Many of us felt like the inauguration of Donald Trump changed our world. On January 21, 2017, many of us took to the streets to march and speak up for women across the United States and the world. However, I noticed that many of my brothers were missing.
The Women’s March on Washington reportedly had over one million people in attendance. “Sister marches” swept across many other major cities in the United States and the world. Much smaller towns like Greenville, SC held their own marches. Even folks in Antarctica made it a point to show up for women.
I marched through the streets of New York City with hundreds of thousands of women. The energy was electric. The tone of the event was respectful and courteous between marchers. Even in huddled crowds on streets way too small for us, I witnessed many instances of people looking out for another. Many of us, by necessity, splintered off into smaller groups before rejoining the official march route on 5th Avenue.
I am in awe of what I’ve seen in these marches across the world. As hopeful as it makes me to see so many involved in this revolution of resistance, I am also saddened. I found myself surrounded by mostly women, some women of color. Overall, I found Black men were noticeably absent.
Historically, women have been a huge part of progress in our country. Black women, in particular, have been incredibly visible in the Black Lives Matter movement. The cause has been led and organized by Black women.
I realize that there are many concerns about how mainstream feminism often fails to adequately and properly address intersections. I’m not sure if the Women’s March (at least in NYC) could be held to that criticism. That was not my personal experience. There seemed to be no shortage of women of various colors and ethnicities in NYC. However, in all the photos I have seen there has been a vastly underrepresented group in the march in women’s rights and that is Black men. We have to do better.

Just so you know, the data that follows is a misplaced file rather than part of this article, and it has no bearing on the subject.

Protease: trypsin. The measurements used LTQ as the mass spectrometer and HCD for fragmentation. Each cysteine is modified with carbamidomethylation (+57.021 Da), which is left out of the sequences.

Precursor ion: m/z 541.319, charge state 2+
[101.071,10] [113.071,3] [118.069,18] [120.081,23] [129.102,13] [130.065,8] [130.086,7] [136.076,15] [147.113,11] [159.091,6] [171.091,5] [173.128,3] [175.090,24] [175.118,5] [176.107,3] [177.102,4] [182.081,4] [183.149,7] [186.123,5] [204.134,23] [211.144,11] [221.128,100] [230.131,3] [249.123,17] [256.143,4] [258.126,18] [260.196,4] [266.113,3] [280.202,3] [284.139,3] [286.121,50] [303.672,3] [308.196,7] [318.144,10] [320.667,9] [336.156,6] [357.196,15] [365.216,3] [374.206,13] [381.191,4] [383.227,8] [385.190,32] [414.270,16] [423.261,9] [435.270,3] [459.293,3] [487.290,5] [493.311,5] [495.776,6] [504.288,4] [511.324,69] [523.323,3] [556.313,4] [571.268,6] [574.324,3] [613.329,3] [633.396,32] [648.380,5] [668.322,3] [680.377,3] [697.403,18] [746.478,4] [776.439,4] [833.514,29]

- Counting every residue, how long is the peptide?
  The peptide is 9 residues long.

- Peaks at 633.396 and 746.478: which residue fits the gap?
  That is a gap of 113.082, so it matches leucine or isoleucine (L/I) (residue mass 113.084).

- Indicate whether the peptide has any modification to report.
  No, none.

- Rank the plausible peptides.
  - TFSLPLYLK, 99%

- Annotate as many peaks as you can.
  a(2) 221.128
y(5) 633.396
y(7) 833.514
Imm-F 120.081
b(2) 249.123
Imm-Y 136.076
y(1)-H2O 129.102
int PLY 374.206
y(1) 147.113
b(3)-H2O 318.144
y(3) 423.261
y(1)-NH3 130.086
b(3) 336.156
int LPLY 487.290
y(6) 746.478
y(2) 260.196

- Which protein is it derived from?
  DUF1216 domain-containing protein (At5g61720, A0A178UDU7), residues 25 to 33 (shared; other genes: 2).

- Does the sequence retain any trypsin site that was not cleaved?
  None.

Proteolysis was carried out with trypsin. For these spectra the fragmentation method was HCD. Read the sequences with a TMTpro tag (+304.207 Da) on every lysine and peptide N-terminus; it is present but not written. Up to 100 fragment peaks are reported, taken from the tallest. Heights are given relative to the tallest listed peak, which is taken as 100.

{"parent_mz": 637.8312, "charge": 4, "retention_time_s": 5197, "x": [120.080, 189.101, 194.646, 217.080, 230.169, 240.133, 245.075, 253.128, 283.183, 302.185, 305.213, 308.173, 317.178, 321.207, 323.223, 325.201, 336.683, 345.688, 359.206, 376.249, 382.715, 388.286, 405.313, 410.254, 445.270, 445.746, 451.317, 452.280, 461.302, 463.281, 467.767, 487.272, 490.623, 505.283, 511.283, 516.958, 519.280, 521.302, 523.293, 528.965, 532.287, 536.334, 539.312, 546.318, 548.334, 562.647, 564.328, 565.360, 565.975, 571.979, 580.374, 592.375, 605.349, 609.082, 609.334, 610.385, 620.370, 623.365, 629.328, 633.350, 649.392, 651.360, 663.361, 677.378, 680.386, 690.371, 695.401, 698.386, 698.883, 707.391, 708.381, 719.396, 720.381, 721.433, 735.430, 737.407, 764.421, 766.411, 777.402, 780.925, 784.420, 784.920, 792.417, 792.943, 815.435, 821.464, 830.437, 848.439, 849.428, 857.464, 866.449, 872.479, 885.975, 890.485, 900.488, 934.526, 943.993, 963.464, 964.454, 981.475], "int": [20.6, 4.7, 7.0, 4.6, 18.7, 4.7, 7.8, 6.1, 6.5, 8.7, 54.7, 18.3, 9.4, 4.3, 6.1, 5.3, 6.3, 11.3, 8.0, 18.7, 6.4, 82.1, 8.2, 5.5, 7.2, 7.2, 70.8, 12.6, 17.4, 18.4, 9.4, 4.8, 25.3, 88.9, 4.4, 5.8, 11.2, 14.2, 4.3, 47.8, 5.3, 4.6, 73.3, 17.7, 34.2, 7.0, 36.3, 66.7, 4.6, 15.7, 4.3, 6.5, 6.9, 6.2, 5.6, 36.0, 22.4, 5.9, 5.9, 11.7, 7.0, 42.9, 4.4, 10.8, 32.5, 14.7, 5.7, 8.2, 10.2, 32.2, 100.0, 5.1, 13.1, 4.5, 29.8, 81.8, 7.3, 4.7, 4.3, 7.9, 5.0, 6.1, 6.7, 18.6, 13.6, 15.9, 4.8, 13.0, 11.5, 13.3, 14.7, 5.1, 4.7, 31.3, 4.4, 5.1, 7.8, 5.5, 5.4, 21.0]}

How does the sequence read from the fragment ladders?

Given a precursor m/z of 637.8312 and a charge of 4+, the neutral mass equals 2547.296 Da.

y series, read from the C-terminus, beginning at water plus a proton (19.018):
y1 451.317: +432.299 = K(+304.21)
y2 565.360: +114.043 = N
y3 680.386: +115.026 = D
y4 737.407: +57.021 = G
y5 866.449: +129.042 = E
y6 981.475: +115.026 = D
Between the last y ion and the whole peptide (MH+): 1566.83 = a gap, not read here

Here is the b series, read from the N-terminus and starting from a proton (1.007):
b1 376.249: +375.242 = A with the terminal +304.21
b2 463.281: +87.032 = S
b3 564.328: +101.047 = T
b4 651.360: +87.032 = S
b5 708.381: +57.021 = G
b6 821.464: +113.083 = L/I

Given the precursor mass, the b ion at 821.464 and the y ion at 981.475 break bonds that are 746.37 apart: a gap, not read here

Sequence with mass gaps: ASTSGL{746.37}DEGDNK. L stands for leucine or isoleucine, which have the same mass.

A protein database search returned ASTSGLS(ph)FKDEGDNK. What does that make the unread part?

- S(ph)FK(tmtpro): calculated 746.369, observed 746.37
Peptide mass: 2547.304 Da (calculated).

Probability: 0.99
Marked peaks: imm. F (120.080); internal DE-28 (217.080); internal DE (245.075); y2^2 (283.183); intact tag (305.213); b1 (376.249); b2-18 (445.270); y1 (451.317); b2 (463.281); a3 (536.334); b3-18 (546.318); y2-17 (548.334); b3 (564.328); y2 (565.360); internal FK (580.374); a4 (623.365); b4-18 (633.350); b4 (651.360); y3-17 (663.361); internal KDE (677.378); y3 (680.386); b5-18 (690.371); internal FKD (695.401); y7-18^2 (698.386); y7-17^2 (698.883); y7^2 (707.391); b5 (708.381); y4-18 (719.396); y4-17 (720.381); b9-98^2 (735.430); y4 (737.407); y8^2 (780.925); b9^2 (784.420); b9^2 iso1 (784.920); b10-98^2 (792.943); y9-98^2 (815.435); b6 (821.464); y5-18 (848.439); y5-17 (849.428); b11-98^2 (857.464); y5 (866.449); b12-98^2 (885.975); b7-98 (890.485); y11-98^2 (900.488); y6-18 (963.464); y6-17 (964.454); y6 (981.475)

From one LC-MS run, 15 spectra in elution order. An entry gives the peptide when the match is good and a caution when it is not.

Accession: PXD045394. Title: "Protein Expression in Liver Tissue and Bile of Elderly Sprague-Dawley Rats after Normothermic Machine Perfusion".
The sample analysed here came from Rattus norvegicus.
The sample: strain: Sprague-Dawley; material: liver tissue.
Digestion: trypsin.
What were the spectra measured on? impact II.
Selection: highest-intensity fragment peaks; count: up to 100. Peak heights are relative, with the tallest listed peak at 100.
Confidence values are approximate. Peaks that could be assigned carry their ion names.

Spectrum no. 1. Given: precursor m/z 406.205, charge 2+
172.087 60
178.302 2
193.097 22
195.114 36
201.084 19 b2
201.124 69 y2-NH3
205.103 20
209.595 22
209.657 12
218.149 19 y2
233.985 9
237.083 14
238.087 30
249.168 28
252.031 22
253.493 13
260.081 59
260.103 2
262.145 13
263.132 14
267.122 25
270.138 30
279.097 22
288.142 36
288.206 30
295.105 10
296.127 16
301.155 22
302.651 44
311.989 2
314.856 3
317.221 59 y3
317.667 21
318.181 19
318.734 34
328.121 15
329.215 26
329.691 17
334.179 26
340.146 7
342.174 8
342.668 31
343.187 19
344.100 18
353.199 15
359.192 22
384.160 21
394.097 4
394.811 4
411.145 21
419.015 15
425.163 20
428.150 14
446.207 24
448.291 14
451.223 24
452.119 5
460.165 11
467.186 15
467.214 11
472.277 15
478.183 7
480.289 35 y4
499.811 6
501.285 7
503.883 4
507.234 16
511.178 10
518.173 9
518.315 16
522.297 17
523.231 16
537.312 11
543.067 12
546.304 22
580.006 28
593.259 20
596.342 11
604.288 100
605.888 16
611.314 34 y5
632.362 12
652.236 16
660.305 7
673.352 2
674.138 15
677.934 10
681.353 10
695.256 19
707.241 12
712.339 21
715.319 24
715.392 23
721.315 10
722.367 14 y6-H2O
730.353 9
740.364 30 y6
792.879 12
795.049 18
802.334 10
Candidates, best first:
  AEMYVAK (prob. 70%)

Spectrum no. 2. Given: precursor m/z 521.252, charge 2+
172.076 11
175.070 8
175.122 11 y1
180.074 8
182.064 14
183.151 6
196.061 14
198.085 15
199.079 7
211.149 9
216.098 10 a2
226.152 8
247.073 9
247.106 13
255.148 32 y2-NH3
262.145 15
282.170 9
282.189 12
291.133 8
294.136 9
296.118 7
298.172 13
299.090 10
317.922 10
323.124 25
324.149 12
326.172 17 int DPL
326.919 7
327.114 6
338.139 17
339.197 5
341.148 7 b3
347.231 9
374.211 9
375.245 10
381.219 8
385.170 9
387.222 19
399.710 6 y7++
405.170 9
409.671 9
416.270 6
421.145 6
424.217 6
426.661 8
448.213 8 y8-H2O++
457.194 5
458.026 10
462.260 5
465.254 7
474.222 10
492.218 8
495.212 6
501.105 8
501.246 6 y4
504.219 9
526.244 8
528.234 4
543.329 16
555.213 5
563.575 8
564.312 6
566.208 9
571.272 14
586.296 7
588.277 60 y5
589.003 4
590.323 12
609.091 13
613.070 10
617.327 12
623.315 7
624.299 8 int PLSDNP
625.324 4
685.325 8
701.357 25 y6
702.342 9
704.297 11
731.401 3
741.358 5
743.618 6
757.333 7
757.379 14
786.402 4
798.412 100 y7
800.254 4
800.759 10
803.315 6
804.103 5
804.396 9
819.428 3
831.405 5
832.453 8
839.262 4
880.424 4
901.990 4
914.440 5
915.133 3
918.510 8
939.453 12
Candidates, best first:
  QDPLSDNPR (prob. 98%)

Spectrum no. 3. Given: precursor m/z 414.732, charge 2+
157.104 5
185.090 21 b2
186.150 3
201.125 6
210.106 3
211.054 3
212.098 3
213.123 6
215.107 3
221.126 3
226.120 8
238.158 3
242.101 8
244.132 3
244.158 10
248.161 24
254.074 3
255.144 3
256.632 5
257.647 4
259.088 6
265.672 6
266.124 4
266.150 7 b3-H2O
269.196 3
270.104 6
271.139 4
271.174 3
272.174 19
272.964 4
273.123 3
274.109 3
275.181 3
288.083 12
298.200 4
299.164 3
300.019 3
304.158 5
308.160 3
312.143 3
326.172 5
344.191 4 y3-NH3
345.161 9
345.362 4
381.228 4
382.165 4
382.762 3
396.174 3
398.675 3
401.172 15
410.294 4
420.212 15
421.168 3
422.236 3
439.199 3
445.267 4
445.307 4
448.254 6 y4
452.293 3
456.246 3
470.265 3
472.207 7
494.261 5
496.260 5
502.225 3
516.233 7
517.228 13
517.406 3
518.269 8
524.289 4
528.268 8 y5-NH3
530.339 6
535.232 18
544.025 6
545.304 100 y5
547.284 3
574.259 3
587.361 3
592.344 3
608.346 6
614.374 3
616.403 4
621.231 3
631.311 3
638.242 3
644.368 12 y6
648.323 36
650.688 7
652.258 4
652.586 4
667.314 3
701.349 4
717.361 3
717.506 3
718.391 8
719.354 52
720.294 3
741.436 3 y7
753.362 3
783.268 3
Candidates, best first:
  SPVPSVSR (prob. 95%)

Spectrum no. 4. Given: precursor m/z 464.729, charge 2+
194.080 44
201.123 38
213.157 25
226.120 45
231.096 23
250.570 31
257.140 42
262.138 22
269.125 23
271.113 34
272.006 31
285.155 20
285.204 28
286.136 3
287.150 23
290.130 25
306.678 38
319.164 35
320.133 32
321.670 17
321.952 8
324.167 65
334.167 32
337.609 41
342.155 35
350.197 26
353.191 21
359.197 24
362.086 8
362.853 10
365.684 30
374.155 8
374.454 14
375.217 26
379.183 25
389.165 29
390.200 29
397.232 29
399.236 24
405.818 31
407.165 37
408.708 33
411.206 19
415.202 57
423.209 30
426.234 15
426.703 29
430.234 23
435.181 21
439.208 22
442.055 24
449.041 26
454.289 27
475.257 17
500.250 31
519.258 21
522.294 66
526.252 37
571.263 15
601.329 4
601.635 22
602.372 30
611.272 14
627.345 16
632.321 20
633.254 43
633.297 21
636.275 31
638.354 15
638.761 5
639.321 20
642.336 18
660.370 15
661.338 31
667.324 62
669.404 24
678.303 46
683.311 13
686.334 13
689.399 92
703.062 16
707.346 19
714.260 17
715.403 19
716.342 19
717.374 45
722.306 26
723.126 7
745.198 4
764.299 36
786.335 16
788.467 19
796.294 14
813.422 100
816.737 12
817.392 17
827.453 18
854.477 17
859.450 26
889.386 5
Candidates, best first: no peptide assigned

This is not an indictment, but more a call to action. Black men, we must join the choruses of women and LGBTQ folks fighting for equality. We need the voices of everyone to ensure that every person’s life is considered valuable in the United States, especially under a presidential administration that is controversial at best. Visible allyship, in and of itself, is an important and necessary intervention.
Black men and women have, no doubt, been disappointed by the lack of participation by White folks in the march for progress on racial equality. It has cost some of us our lives. And that is an unfortunate fact (and not an alternative one.) We need White folks to step up and fight for racial justice every day. The work must be done both online and in person.
Organizers of protests and rallies need to be sure to reach out to, and include people of color in their planning processes. Organizers must ensure that we are effectively addressing and respecting all racial, sexual and gender identities as well as the differently abled. Every voice needs to be at the table. White feminists must also join the chorus of voices speaking for racial equality and safety. This is what social justice activists mean by “doing the work”.
Black men, we cannot be complacent. We must do better. I must do better. Our collective success depends on all of us. I encourage you to use your voice along with those who are already fighting for women, LGBTQ folks, indigenous people, and the differently abled. As MLK Jr. once said, “Injustice anywhere is a threat to justice everywhere.”
Photo: Getty Images